Developed nations strive to create the impression that their hearts and pockets bleed for the developing world. Yet, the global North continues to offer unfavorable trade terms to the global South. Truly fair trade would make reciprocal concessions to developing countries while allowing them to better their own positions. However, five hundred years of colonial racism and post-colonial paternalism have undermined trade negotiations.
While urging developing countries to participate in trade, the North offers empty deals to "partners" that it regards as unequal. Using a mixed-methods approach, J. P. Singh exposes the actual position beneath the North's image of benevolence and empathy: either join in the type of trade that developed countries offer, or be cast aside as obstreperous and unwilling. Singh reveals how the global North ultimately bars developing nations from flourishing. His findings chart a path forward, showing that developing nations can garner favorable concessions by drawing on unique strengths and through collective advocacy. Sweet Talk offers a provocative rethinking of how far our international relations have come and how far we still have to go.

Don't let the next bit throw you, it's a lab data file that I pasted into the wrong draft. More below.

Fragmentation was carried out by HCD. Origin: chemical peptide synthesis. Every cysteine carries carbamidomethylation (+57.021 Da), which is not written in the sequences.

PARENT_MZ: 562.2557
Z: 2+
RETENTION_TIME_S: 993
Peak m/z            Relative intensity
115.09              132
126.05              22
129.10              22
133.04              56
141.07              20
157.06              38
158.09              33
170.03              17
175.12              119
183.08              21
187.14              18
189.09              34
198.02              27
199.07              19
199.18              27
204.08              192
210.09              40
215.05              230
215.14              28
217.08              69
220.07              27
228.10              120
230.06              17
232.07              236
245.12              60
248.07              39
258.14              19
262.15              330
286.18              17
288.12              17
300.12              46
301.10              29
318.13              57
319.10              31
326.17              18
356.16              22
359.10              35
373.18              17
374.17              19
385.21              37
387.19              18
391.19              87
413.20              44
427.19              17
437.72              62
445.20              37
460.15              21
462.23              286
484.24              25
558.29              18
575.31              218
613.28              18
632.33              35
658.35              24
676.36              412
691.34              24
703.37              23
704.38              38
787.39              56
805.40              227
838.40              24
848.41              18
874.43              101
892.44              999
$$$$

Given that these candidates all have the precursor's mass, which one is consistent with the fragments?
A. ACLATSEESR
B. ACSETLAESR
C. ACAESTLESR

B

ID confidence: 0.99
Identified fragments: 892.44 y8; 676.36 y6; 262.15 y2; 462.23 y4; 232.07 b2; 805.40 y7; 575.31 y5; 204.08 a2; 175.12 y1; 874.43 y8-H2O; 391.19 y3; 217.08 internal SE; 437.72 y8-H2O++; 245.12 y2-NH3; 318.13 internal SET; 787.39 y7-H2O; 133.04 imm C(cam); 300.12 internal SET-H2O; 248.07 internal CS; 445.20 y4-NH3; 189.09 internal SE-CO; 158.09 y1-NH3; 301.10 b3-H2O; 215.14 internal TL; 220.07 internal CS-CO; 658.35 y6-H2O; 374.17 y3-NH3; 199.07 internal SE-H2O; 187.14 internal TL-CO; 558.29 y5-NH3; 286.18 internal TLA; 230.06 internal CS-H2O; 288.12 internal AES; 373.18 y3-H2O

J.P. Singh is Chair and Professor of Culture and Political Economy and Director of the Centre for Cultural Relations at the University of Edinburgh. Singh is the author of seven books and Series Editor of Emerging Frontiers in the Global Economy.